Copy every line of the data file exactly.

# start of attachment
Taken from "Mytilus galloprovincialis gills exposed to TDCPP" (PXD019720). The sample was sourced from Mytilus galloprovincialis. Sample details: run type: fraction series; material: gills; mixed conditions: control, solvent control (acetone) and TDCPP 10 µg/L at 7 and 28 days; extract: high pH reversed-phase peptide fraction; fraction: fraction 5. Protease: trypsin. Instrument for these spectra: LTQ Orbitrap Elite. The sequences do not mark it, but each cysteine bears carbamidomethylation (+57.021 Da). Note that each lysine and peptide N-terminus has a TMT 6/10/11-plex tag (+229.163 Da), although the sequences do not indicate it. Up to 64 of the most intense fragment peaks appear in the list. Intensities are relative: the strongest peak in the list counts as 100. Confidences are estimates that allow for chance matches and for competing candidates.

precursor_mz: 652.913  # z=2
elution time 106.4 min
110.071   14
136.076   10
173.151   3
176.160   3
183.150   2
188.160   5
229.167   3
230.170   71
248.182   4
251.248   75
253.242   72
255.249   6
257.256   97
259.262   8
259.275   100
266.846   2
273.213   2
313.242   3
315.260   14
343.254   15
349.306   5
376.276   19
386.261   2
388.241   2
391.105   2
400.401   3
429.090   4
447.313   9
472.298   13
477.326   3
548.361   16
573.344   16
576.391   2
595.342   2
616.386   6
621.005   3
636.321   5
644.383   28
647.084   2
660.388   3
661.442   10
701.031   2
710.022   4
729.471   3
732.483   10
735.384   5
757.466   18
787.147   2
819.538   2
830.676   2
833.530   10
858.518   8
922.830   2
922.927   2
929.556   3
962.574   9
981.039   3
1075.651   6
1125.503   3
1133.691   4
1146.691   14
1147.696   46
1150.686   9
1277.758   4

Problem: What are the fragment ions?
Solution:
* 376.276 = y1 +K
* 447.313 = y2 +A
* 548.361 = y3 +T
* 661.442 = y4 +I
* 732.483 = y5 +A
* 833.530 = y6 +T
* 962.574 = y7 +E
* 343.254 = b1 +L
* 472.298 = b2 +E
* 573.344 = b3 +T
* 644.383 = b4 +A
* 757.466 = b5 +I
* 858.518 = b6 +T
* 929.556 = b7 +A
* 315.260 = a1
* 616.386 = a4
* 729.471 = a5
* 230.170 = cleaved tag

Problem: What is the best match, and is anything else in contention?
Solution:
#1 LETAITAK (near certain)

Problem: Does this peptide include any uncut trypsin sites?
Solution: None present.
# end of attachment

Taken from "Mytilus galloprovincialis gills exposed to TDCPP" (PXD019720). The sample was sourced from Mytilus galloprovincialis. Sample details: run type: fraction series; material: gills; mixed conditions: control, solvent control (acetone) and TDCPP 10 µg/L at 7 and 28 days; extract: high pH reversed-phase peptide fraction; fraction: fraction 5. Protease: trypsin. Instrument for these spectra: LTQ Orbitrap Elite. The sequences do not mark it, but each cysteine bears carbamidomethylation (+57.021 Da). Note that each lysine and peptide N-terminus has a TMT 6/10/11-plex tag (+229.163 Da), although the sequences do not indicate it. Up to 64 of the most intense fragment peaks appear in the list. Intensities are relative: the strongest peak in the list counts as 100. Confidences are estimates that allow for chance matches and for competing candidates.

precursor_mz: 652.913  # z=2
elution time 106.4 min
110.071   14
136.076   10
173.151   3
176.160   3
183.150   2
188.160   5
229.167   3
230.170   71
248.182   4
251.248   75
253.242   72
255.249   6
257.256   97
259.262   8
259.275   100
266.846   2
273.213   2
313.242   3
315.260   14
343.254   15
349.306   5
376.276   19
386.261   2
388.241   2
391.105   2
400.401   3
429.090   4
447.313   9
472.298   13
477.326   3
548.361   16
573.344   16
576.391   2
595.342   2
616.386   6
621.005   3
636.321   5
644.383   28
647.084   2
660.388   3
661.442   10
701.031   2
710.022   4
729.471   3
732.483   10
735.384   5
757.466   18
787.147   2
819.538   2
830.676   2
833.530   10
858.518   8
922.830   2
922.927   2
929.556   3
962.574   9
981.039   3
1075.651   6
1125.503   3
1133.691   4
1146.691   14
1147.696   46
1150.686   9
1277.758   4

Problem: What are the fragment ions?
Solution:
* 376.276 = y1 +K
* 447.313 = y2 +A
* 548.361 = y3 +T
* 661.442 = y4 +I
* 732.483 = y5 +A
* 833.530 = y6 +T
* 962.574 = y7 +E
* 343.254 = b1 +L
* 472.298 = b2 +E
* 573.344 = b3 +T
* 644.383 = b4 +A
* 757.466 = b5 +I
* 858.518 = b6 +T
* 929.556 = b7 +A
* 315.260 = a1
* 616.386 = a4
* 729.471 = a5
* 230.170 = cleaved tag

Problem: What is the best match, and is anything else in contention?
Solution:
#1 LETAITAK (near certain)

Problem: Does this peptide include any uncut trypsin sites?
Solution: None present.